JSW Steel is planning to get a higher share of long steel products in their portfolio to meet the growing demand. They aspire to increase domestic capacity from 28.2 million tons to 50 million tons by 2030 and expect the share of long steel products- bars, wires and rods, to reach 35 per cent going forward.
Aug 19, 2023
The demand for long steel products has been growing from the construction and infrastructure sector in India and to meet the growing demand JSW Steel is planning to get a higher share of the product.
The Sajjan Jindal-led company is aspiring to increase its domestic capacity from 28.2 million tons to 50 million tons. G.S. Rathore, full-time director and chief operating officer of JSW Steel, reports, “We plan to take the share of long products to 35 percent when the capacity goes up to 50mt. Our focus will be on high-end long products”. The share of long products, which are mostly produced by the secondary steel producers, is 54 percent, while the share of flat products — hot and cold rolled coils used in automobiles and consumer durables — is 46 percent. In general, more long steel is consumed by a developing economy such as India because of its focus on creating infrastructure while In a matured economy such as the EU or the US, the share of flat products is more than long.
JSW has, however, focused on flat products historically as it started with a cold rolling mill. As a company policy, it sends 50 percent of flat products to downstream units for further value addition such as galvanizing, coating, or tinning. The company’s expansion, however, is centered around three locations, Vijaynagar in Karnataka, Dolvi in Maharashtra, and Jharsuguda in Odisha. In each of these places, the company can add 5mt each going forward, over and above the ongoing phase of expansion. The share of long products is about 28 percent for JSW Steel. The company produces long products in the Salem plant. About 90 percent of the product goes to the automobile sector. JSW’s renewed focus on long steel is in line with industry trends where large integrated players are looking at expanding long product portfolios, especially for the value-added segment.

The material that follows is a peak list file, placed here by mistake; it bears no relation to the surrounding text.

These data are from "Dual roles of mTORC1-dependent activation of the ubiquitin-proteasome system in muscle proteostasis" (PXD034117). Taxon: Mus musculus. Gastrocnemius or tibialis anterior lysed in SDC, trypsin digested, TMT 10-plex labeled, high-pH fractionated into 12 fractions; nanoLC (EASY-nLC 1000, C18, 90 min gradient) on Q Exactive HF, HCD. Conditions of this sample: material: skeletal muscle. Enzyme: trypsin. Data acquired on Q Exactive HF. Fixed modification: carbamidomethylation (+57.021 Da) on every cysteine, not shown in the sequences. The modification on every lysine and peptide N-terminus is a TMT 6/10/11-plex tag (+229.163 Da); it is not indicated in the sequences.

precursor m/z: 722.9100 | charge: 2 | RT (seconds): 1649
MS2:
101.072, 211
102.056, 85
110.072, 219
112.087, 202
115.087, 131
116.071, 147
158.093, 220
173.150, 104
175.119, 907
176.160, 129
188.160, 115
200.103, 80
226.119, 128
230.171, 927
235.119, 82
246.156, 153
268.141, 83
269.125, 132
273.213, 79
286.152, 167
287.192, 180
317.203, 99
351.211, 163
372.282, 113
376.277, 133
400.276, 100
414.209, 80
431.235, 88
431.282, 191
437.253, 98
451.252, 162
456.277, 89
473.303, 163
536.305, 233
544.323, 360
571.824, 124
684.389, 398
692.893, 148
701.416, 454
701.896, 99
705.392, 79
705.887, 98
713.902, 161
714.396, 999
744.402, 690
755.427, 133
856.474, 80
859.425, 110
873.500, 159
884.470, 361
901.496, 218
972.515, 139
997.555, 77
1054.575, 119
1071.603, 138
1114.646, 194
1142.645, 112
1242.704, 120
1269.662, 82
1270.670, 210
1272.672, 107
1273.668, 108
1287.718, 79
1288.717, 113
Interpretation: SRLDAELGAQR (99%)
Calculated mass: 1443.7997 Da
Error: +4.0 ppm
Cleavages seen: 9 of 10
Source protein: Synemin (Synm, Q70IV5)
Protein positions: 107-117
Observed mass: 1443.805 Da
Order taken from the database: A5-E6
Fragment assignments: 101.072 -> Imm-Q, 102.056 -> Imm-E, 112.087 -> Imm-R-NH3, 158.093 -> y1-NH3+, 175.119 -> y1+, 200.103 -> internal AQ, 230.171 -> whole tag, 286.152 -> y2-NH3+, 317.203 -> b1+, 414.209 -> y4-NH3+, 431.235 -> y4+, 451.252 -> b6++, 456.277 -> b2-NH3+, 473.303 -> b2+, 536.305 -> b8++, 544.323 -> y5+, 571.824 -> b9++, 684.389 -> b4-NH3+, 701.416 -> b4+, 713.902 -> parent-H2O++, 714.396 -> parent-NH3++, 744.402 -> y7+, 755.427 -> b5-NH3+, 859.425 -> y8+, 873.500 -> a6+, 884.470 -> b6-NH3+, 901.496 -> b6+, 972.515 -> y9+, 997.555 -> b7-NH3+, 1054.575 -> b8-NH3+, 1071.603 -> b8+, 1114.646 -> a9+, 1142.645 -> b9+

However, there is a possibility that there could be a shortfall of long products in the next 3-4 years.
“If long steel demand grows by 8-8.5 percent per annum over the next 3-4 years, we are looking at a shortfall of long products in India, unless secondary players add capacities aggressively and ramps up production quickly,” says Jayanta Roy, senior vice-president, and group head, corporate sector ratings, Icra.